Clients who wait for me to return, welcome me back, cheer me on, even when they wince under my renewing strength: these are presents from my loving God. Longstanding projects scratched forever off my to-do list in the few days I have completely off leave me feeling light. 

And this wait of hope, this is a gift. I think of the tastes of resurrection power I can feast on, in these appetizers of God’s grace, these morsels of tender love, these party favour GIFTS of mercy. And I wonder how the giving of thanks, instead of the begrudging of obvious, humiliating need, is in itself, a gift.

And I thank the Giver, Who wraps treasures in elbow slings. 

Some photos from Google images

Tuesday, April 16, 2013

Grace in the snowfence

The day begins perfect, a last ski trip for the season. And we are excited.The lift beckons us up into glory, and the sun's warm caress promises a good day. The icy crust increases our speed, but I am too novice to be very concerned. I will just keep it where I can handle it. Nerves will quiet once the snow softens and I find my groove. This is just the beginning of the day. And that's when it falls apart. Too novice to know how to manage the crusty speed, I can't catch an edge turning on the traverse, and barrel over the mountain's side.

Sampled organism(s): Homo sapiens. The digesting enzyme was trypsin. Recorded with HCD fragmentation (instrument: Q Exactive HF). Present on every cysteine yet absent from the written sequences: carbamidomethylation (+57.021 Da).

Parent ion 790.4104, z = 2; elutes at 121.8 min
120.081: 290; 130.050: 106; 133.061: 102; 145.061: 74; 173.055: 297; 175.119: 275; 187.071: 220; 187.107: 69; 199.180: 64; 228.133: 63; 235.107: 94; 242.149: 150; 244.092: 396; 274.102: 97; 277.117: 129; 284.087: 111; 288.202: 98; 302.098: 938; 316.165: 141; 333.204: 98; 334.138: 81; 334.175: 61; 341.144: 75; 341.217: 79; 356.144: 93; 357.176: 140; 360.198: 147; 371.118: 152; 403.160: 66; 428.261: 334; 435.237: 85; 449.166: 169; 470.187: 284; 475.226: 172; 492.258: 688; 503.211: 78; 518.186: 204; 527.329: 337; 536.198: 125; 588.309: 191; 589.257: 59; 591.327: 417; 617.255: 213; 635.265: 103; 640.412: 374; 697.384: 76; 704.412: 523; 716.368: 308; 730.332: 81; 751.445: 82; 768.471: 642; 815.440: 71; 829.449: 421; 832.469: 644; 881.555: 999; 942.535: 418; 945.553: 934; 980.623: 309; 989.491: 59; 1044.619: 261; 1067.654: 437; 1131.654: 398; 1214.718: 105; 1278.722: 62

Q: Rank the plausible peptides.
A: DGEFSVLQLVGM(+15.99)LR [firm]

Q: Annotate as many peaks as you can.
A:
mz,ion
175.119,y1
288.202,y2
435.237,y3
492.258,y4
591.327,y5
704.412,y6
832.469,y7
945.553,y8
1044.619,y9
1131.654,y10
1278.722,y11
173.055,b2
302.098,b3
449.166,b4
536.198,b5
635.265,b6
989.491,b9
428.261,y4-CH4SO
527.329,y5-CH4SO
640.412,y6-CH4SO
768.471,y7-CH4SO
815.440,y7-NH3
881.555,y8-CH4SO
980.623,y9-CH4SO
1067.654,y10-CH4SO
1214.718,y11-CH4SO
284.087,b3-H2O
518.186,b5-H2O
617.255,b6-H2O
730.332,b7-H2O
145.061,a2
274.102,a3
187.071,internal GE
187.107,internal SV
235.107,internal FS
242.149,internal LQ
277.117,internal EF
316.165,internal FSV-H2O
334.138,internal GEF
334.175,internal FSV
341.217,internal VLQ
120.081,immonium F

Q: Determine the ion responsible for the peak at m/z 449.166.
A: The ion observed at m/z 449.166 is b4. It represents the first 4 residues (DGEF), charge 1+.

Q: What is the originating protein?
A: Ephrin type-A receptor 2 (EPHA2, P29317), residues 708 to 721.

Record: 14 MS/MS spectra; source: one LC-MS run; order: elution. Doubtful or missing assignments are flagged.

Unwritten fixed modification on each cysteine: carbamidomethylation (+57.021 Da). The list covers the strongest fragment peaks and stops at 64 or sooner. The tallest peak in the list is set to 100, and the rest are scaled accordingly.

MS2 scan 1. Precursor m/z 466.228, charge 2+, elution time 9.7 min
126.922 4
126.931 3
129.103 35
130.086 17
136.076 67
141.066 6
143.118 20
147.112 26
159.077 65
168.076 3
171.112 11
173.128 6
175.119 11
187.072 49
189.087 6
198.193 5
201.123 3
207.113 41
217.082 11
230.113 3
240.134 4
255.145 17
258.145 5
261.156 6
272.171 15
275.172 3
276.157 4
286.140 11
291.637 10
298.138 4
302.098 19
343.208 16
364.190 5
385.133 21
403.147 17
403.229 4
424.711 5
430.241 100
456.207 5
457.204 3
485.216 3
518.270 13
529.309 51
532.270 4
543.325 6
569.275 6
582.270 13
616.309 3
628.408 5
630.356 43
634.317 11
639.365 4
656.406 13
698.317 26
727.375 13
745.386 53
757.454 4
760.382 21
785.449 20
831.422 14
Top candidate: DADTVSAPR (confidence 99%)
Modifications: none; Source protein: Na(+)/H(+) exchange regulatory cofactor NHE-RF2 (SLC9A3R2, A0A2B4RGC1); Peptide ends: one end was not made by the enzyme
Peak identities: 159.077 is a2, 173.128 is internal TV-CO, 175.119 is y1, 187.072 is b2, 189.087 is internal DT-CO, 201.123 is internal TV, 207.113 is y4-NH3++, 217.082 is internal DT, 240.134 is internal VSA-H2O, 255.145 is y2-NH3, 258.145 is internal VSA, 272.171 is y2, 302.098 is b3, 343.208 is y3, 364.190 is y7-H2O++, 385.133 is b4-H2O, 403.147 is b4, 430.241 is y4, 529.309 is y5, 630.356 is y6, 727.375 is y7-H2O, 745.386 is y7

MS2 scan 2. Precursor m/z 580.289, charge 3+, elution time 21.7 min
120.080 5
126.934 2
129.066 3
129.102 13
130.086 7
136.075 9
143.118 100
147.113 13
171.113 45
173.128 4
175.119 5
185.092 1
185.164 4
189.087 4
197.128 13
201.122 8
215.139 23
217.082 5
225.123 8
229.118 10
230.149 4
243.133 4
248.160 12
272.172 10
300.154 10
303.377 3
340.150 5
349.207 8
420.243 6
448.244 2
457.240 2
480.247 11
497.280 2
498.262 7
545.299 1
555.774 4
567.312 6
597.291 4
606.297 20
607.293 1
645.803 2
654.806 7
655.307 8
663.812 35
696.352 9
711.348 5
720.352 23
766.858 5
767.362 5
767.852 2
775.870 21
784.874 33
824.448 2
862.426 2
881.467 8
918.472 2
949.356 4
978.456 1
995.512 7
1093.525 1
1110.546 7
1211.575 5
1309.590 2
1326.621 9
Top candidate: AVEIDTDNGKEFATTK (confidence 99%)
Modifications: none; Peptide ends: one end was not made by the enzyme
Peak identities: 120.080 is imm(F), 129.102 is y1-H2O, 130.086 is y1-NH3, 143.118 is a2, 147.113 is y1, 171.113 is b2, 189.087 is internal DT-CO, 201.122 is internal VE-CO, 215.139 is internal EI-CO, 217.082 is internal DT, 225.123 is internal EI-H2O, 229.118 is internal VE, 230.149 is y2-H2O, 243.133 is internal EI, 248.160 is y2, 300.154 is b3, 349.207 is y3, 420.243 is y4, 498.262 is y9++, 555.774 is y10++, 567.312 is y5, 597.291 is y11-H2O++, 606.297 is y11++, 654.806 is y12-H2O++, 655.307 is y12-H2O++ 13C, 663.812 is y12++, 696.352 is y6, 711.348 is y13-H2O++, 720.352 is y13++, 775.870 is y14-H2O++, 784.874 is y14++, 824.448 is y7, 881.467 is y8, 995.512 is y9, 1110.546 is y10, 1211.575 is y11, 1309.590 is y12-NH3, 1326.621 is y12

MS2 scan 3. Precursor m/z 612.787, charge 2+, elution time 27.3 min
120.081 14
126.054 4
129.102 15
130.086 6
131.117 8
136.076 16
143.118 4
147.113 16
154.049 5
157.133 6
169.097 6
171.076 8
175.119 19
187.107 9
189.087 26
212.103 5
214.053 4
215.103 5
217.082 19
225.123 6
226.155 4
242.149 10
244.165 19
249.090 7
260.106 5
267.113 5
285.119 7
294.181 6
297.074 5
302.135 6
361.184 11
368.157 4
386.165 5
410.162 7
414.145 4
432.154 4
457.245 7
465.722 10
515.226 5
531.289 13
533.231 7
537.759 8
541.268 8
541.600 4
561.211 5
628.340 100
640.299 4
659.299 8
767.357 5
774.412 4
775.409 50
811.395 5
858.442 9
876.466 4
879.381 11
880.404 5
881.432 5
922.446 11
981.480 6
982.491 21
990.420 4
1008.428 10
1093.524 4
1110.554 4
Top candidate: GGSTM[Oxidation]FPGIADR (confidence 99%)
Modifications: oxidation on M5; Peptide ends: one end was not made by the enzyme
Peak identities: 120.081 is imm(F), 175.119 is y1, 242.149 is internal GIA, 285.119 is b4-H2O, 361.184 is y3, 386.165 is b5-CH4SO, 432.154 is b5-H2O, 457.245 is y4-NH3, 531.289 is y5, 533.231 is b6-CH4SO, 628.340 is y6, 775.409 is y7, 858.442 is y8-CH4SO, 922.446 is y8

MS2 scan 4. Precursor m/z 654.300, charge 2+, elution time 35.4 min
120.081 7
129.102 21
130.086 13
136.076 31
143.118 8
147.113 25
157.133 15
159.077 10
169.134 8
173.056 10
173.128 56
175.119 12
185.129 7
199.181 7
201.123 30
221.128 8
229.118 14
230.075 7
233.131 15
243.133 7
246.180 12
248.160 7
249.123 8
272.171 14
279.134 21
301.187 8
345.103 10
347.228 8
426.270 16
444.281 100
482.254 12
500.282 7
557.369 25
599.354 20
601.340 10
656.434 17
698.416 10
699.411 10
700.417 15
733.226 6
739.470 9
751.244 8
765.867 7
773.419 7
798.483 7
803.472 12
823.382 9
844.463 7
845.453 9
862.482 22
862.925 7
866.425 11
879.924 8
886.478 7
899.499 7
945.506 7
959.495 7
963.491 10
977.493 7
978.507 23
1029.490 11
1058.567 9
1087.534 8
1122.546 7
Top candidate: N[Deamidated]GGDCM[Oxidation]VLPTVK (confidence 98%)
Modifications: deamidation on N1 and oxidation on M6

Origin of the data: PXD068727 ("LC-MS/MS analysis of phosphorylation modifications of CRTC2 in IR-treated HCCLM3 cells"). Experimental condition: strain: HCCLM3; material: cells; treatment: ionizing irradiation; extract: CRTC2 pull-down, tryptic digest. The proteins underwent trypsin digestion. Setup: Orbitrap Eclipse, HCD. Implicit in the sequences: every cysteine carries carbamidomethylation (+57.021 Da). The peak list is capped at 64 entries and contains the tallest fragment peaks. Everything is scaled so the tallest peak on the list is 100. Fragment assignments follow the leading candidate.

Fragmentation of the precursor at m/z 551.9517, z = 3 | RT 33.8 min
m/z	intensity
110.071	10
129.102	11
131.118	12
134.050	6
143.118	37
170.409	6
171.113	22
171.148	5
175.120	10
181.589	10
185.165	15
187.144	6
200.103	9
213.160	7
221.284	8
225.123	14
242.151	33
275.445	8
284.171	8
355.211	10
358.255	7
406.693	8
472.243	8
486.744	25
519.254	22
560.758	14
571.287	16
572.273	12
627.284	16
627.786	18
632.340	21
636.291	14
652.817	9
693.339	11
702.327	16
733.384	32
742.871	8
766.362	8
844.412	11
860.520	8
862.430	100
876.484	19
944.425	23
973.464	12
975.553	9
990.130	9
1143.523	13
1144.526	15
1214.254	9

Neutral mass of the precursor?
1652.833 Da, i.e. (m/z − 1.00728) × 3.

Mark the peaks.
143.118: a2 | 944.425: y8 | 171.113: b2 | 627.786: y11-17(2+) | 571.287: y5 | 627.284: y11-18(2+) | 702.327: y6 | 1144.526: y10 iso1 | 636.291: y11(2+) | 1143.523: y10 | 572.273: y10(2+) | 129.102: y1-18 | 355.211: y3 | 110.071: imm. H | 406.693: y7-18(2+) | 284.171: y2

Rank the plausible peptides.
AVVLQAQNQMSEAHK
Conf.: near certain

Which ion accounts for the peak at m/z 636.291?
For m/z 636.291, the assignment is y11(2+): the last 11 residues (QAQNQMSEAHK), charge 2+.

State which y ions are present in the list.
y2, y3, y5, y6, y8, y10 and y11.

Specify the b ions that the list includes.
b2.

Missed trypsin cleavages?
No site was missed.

In the time it takes to say "Oh no!" I careen over the edge into the snowfence, where my skis tangle, and the rest of me hangs upside down on the steep decline. My right forearm flung in a bionic angle, and my first thought pierces through the pain, "Oh God! I can't work!"
Minutes float weightless, yet time seems to stall; and I'm caught in this sphere of spasmed sensation. I cry, and call for help, but know I will not be heard. Crusty snow is too loud and the hill too empty. And shock arrives and takes control. I have to climb up to find help. I coach myself aloud, and whimper in my pathetic state. Flop injured arm across body. Cry out pain. Pull foot out of boot. Insert stocking foot into crusted snow. Crawl under mangled snowfence. Pinch bindings to free other foot from the ski. Climb up to the ledge.
A thousand thoughts swirl into my mind, but find no resting place. Pain glazes every landing surface like a shellac, and locks my mind's attention on the throbbing issue at hand. And shock is a gift.